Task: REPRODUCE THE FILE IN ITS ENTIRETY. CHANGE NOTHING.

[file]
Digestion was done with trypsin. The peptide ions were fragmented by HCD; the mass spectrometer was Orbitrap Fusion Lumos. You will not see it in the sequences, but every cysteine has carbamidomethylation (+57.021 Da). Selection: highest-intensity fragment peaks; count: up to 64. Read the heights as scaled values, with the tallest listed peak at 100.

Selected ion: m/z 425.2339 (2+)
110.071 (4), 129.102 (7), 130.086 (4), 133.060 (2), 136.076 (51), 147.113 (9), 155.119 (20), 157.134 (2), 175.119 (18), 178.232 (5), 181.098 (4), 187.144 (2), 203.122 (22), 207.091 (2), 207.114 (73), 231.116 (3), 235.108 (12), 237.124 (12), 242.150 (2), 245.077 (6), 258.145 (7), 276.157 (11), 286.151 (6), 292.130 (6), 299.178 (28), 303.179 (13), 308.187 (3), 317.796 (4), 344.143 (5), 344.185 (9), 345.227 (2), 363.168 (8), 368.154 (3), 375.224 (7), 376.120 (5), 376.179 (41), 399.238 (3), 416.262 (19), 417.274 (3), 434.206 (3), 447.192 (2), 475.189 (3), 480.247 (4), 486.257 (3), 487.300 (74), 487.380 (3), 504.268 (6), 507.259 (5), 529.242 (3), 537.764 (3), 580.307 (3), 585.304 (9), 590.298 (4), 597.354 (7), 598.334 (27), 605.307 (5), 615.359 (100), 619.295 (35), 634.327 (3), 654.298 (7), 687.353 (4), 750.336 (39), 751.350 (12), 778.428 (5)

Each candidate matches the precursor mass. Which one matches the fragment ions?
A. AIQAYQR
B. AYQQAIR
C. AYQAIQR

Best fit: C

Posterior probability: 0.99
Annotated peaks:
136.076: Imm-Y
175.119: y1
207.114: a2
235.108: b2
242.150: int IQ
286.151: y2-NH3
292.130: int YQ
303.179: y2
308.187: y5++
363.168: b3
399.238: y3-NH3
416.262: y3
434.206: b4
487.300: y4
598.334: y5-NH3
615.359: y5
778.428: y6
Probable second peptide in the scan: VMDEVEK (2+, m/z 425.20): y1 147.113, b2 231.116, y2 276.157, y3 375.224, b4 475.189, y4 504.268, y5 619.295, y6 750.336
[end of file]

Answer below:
Digestion was done with trypsin. The peptide ions were fragmented by HCD; the mass spectrometer was Orbitrap Fusion Lumos. You will not see it in the sequences, but every cysteine has carbamidomethylation (+57.021 Da). Selection: highest-intensity fragment peaks; count: up to 64. Read the heights as scaled values, with the tallest listed peak at 100.

Selected ion: m/z 425.2339 (2+)
110.071 (4), 129.102 (7), 130.086 (4), 133.060 (2), 136.076 (51), 147.113 (9), 155.119 (20), 157.134 (2), 175.119 (18), 178.232 (5), 181.098 (4), 187.144 (2), 203.122 (22), 207.091 (2), 207.114 (73), 231.116 (3), 235.108 (12), 237.124 (12), 242.150 (2), 245.077 (6), 258.145 (7), 276.157 (11), 286.151 (6), 292.130 (6), 299.178 (28), 303.179 (13), 308.187 (3), 317.796 (4), 344.143 (5), 344.185 (9), 345.227 (2), 363.168 (8), 368.154 (3), 375.224 (7), 376.120 (5), 376.179 (41), 399.238 (3), 416.262 (19), 417.274 (3), 434.206 (3), 447.192 (2), 475.189 (3), 480.247 (4), 486.257 (3), 487.300 (74), 487.380 (3), 504.268 (6), 507.259 (5), 529.242 (3), 537.764 (3), 580.307 (3), 585.304 (9), 590.298 (4), 597.354 (7), 598.334 (27), 605.307 (5), 615.359 (100), 619.295 (35), 634.327 (3), 654.298 (7), 687.353 (4), 750.336 (39), 751.350 (12), 778.428 (5)

Each candidate matches the precursor mass. Which one matches the fragment ions?
A. AIQAYQR
B. AYQQAIR
C. AYQAIQR

Best fit: C

Posterior probability: 0.99
Annotated peaks:
136.076: Imm-Y
175.119: y1
207.114: a2
235.108: b2
242.150: int IQ
286.151: y2-NH3
292.130: int YQ
303.179: y2
308.187: y5++
363.168: b3
399.238: y3-NH3
416.262: y3
434.206: b4
487.300: y4
598.334: y5-NH3
615.359: y5
778.428: y6
Probable second peptide in the scan: VMDEVEK (2+, m/z 425.20): y1 147.113, b2 231.116, y2 276.157, y3 375.224, b4 475.189, y4 504.268, y5 619.295, y6 750.336